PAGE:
Is preserved consciousness during seizures associated with quality of life among patients with drug-resistant epilepsy?

Document Type



Brain and Mind Institute


Drug-resistant epilepsy is associated with reduced quality of life (QoL) due to a myriad of disease-related and psychosocial factors. Although consciousness during seizures is a core feature of seizure classification, its impact on QoL in people with epilepsy (PWE) is not well understood. This study aimed to address this gap by comparing QoL between PWE with focal aware (FA) versus impaired awareness (FIA) seizures. Sixty-nine adults with epilepsy completed the Quality of Life in Epilepsy-31 (QoLIE-31) inventory as part of their pre-surgical neuropsychological evaluation (FA: n = 26, FIA: n = 43). There was no group difference in seizure burden as defined by the proportion of comorbid focal to bilateral tonic-clonic seizures (FA:65.4 %; FIA: 79.1 %). People with FA seizures reported lower overall QoL than people with FIA seizures; sub-scale analyses revealed that seizure worry drives this effect. There was no difference in QoL between people with motor and non-motor FA seizures. Results suggest that FA seizures are burdensome on the QoL of PWE. FA seizures may contribute to seizure worry due to preserved awareness of aversive peri-ictal phenomenon. Findings suggest that clinical efforts should continue to be made to optimize seizure control in people with breakthrough FA seizures. Prospective longitudinal monitoring of QoL in trials of consciousness-targeting neurostimulation therapy is needed to determine if QoL changes as a function of improved peri-ictal consciousness following treatment.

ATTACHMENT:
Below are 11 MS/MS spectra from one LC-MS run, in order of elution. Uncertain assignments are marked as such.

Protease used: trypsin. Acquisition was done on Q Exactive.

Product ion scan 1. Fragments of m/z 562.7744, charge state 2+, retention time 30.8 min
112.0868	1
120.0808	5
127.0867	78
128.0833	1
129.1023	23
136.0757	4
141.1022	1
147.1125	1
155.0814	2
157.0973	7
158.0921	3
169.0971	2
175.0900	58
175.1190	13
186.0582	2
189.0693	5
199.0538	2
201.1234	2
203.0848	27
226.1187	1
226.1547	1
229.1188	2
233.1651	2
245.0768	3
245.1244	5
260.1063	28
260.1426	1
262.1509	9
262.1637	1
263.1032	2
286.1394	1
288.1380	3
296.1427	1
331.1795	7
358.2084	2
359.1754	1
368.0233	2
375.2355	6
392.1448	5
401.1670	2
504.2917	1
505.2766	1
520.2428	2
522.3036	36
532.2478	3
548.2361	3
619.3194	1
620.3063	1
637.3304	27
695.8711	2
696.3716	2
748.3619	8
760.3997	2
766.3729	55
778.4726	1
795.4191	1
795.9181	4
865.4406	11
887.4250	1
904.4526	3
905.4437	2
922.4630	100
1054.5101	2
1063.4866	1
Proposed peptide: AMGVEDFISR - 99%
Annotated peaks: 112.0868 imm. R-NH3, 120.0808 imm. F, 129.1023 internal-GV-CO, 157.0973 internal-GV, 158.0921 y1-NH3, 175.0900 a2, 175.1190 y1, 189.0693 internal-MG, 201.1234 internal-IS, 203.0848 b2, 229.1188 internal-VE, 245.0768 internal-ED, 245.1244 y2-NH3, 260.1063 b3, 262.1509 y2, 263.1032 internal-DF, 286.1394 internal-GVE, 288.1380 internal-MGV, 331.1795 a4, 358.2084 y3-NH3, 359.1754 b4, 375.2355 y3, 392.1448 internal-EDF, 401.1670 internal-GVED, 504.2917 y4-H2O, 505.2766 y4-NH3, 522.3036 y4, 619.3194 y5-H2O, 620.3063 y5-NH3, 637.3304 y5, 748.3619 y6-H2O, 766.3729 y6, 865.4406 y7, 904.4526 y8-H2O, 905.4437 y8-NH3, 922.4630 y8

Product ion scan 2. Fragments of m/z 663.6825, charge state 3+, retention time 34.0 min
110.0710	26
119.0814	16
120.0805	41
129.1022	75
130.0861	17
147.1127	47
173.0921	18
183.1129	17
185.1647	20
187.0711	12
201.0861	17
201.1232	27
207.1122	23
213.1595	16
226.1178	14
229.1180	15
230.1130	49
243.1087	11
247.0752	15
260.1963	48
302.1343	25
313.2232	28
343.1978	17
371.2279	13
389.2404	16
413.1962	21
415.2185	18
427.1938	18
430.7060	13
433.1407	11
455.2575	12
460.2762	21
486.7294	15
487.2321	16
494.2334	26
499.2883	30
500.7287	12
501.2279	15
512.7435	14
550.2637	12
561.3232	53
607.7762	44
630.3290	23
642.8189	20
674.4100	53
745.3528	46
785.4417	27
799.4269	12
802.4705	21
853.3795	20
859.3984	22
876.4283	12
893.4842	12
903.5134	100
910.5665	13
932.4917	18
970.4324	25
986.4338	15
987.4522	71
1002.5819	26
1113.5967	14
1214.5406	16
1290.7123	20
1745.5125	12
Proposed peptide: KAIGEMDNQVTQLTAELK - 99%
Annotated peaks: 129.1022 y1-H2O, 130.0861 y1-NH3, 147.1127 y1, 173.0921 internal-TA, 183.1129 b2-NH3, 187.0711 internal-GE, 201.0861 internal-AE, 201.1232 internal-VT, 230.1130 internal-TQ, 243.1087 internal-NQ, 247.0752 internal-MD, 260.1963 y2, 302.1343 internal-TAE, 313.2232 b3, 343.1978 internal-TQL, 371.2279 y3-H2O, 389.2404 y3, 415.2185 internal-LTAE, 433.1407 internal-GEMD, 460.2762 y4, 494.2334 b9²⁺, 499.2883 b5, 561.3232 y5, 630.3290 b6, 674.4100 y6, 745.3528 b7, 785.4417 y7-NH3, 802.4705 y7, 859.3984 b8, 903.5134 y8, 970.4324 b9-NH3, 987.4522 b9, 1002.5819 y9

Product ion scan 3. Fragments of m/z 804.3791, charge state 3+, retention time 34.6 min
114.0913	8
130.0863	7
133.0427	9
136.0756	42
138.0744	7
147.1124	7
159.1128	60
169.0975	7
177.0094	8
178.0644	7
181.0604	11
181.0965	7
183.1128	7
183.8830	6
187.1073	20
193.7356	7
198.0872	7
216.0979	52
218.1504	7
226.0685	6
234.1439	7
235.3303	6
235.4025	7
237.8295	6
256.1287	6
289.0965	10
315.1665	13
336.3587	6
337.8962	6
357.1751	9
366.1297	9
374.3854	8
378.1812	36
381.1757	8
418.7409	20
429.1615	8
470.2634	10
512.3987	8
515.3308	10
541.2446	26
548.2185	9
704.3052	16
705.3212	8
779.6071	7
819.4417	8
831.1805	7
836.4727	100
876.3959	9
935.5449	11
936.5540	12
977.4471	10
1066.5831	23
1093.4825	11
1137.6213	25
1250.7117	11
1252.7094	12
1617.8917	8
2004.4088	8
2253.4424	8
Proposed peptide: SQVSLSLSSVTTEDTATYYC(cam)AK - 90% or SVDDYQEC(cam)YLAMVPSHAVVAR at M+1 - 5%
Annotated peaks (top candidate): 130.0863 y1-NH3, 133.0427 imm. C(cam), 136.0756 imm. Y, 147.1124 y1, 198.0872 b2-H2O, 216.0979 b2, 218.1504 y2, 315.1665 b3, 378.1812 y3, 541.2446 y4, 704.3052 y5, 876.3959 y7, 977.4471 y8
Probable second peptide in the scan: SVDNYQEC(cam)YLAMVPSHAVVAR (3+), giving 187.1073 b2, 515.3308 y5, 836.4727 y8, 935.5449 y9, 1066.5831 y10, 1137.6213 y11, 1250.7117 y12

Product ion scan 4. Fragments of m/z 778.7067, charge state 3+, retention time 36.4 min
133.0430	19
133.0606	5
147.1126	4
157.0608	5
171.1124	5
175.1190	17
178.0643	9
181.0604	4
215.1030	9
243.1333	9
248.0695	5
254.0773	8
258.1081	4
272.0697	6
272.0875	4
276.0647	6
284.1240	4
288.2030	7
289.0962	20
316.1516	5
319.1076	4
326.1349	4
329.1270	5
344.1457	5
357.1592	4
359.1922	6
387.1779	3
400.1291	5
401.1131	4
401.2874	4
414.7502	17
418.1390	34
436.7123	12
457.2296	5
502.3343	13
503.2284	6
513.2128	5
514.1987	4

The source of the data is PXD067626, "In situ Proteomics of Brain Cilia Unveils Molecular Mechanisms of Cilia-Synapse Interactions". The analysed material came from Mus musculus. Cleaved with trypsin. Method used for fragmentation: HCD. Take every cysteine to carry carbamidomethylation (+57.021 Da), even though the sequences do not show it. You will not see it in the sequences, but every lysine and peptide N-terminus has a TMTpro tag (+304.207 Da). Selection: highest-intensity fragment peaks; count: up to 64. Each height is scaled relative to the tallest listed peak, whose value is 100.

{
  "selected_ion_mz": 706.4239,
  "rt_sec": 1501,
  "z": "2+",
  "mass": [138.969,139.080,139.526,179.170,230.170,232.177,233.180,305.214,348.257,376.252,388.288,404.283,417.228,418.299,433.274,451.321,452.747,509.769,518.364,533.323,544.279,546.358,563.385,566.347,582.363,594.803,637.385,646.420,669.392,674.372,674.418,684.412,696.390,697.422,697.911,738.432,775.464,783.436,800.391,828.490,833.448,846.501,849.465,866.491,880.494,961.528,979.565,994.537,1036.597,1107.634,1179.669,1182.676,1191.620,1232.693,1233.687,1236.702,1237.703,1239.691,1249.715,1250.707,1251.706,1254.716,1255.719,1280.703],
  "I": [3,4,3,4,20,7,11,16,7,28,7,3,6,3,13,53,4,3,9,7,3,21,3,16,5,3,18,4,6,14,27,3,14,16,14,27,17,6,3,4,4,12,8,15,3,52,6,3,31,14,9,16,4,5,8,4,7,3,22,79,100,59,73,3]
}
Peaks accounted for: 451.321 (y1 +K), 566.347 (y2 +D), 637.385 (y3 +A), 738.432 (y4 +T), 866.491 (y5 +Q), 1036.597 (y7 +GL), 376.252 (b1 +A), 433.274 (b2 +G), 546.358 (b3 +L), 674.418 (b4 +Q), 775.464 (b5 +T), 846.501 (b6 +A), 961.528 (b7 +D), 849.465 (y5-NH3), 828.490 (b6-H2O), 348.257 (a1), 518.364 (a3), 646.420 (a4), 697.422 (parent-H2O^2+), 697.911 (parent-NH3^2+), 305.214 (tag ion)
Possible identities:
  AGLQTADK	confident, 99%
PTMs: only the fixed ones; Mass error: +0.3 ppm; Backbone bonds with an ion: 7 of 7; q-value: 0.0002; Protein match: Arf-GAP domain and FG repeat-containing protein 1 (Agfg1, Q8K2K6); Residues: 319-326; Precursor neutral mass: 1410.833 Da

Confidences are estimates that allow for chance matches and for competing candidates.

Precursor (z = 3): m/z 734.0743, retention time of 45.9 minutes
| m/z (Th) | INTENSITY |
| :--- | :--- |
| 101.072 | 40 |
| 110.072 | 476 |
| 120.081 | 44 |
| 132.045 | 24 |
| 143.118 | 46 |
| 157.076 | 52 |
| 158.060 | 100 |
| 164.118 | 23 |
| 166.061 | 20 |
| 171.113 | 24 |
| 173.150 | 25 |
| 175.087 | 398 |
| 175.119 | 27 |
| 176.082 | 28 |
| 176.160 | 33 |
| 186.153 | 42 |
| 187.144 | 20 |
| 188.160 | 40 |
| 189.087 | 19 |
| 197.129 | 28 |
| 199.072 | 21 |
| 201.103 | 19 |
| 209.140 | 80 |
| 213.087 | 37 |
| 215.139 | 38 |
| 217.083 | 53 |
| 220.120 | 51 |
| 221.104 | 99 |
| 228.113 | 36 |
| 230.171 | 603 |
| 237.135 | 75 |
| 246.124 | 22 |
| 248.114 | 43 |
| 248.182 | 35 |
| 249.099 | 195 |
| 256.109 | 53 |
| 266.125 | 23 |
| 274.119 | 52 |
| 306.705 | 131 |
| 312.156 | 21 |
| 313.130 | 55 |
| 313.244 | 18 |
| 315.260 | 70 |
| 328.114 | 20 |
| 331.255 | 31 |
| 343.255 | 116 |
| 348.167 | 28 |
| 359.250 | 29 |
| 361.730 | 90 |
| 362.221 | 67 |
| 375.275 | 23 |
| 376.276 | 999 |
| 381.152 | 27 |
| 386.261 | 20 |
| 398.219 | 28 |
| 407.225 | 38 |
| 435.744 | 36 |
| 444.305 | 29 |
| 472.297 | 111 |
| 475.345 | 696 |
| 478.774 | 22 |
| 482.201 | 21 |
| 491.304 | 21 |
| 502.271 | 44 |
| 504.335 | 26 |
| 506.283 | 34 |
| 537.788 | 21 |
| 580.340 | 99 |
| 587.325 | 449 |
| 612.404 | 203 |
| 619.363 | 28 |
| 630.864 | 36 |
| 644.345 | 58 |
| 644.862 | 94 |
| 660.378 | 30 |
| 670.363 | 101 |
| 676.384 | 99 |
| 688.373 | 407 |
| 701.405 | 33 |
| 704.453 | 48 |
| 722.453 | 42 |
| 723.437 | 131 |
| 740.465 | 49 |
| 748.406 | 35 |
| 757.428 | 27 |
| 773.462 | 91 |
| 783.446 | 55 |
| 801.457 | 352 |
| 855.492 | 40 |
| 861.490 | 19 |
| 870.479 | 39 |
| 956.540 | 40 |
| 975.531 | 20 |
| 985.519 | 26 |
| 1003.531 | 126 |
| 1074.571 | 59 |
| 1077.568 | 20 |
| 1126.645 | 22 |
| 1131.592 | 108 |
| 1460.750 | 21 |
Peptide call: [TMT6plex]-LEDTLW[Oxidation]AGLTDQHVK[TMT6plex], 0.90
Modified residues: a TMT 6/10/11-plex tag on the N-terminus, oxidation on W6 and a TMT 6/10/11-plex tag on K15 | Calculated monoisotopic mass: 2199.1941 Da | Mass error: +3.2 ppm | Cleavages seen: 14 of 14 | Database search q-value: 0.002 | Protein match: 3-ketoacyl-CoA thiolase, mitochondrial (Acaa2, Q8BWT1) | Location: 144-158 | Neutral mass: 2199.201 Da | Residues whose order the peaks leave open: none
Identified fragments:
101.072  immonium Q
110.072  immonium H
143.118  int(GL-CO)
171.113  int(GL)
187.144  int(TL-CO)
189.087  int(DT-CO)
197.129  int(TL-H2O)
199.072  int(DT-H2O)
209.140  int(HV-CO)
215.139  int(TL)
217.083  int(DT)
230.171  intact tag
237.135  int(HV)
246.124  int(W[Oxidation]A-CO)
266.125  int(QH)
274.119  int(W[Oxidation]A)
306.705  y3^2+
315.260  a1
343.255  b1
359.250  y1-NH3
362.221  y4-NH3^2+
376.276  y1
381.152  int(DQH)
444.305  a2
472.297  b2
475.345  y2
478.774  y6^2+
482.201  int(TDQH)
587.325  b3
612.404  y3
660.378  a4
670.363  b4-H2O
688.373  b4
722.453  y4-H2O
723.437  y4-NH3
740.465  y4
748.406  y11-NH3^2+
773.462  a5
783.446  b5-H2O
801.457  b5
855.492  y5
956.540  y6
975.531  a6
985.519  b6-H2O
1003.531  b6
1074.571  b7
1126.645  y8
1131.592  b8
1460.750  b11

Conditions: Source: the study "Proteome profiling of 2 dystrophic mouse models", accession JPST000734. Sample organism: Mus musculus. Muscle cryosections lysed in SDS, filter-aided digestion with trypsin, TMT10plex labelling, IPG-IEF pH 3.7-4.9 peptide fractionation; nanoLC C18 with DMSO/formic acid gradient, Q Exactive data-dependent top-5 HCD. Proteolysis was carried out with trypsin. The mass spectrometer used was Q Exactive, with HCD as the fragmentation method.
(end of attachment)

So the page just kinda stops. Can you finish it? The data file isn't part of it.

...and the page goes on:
Publication (Name of Journal)

Epilepsy & Behavior


Creative Commons License

Creative Commons Attribution 4.0 International License
This work is licensed under a Creative Commons Attribution 4.0 International License.